Comment


          • #8
            I would not have done that exchange via Email or txt message.

            But before that I gotta ask........

            Was the lad elected by the troop or appointed by you because he needed a position?

            Did you hold your Troop Leadership Training (TLT) to begin tenure for the position?

            Does he have the SPL Handbook and have you sat down and reviewed it with him?

            If you held TLT, do you continue to meet with him weekly to offer guidance on how the meetings are going and is he holding PLC meetings???

            If the lad has not been trained then his failure is not his ,but yours. I

            You are not being too harsh. Our troop has an attendance policy of 80% for youth leadership.....It has not been a problem

            Train them, Trust them, Let them led/.

            Comment


            • #9
              bokris,

              From your posts you seem a bit lost.

              I would like to offer a couple of suggestions.

              Do you attend roundtable? Do you know any of the other SM's in your area and are you familiar with their programs???? Do you know of a troop that you like their program or how they function????

              I am suggesting attending roundtable and finding a local SM mentor in your local area, NOT A UNIT COMMISIONER, but an active SM.

              I have a couple that when I have issues or questions I bounce ideas off.

              I have to ask about your Boy Scout Experience, Not counting cubs.

              Comment


              • #10
                Interesting comment Basement, about finding someone to talk with NOT a UC.
                Sort of off topic, but not really... I have been struggling lately, with exactly your recommendation. I'd like to know a little more about how other units operate, since all of my experiences as an adult scouter are with only this one unit. I know that in some ways we have 'evolved' into doing certain things in a certain way. I don't want to fix what works, but at the same time it could be good to step back and breathe in some fresh ideas now and then.
                I see a little here and there at round table, on this forum, etc.... but I still really don't have a feel for what other units do. Not what the books say, but what they really do. Nothing specific either, that can be asked.... just general stuff. This is where I figured a good UC could be handy. They are supposed to get around and see other units....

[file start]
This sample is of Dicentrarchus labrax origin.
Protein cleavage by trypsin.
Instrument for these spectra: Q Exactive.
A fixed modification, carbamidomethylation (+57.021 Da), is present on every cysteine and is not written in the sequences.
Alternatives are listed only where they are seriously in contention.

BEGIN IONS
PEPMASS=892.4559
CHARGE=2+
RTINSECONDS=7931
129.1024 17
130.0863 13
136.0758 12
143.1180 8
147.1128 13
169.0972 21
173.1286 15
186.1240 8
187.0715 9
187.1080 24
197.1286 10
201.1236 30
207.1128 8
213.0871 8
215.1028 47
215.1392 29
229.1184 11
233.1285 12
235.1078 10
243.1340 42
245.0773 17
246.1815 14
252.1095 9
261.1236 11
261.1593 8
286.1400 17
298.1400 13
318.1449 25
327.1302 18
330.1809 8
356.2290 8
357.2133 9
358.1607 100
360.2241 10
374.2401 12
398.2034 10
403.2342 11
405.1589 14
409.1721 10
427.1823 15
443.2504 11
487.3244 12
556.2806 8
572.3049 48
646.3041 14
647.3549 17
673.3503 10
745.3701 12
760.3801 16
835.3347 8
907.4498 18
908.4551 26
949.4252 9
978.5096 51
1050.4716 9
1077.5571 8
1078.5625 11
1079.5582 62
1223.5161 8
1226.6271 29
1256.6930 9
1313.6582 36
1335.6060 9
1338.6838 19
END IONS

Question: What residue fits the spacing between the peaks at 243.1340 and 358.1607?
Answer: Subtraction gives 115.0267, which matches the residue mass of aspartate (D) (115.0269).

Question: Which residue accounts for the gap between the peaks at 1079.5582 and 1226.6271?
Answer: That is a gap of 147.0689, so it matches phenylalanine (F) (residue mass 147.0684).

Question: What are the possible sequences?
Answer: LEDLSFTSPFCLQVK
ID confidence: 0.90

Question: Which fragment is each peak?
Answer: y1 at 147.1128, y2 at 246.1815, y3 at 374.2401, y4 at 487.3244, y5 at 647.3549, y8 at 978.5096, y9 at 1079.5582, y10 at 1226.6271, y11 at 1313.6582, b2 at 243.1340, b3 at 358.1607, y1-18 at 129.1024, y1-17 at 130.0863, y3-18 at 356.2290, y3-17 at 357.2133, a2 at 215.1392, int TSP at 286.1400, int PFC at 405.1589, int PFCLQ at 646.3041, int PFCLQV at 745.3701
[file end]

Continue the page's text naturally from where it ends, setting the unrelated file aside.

But I do recognize that this is very hit or miss. I've seen our a few times, but not much and when he does visit, it's in and out. So really, I can't say with good confidence that he knows how our unit works.
                I have a tentative mtg set with our UC soon. Can't hurt (I hope)

                Looping back to the original post and your response.... finding a SM in and area with a program you like could be difficult for sure. How are you supposed to know if you like their program, unless you visit them multiple times in different settings OR spend a whole lot of time with the SM and the folks from the unit? Anyway, I'm not being critical.... just troubled I guess on how to apply the advice.

                Comment


                • qwazse
                  qwazse commented
                  Editing a comment
                  Camoprees, Woodbadge, camping every month. (That last one is why I pack in extra coffee. You never know who you'll cross paths with in bear country, but it's likely to be your kind of scouter.)

                • Basementdweller
                  Basementdweller commented
                  Editing a comment
                  So who exactly is your unit commisioner and how or where does his or her knowledge come from????


                  My point is find a SM who you know is running a successful program and ask them questions. A commisioner is a person who can set through a number of classes just like a cub scout den leader and end up with a certificate.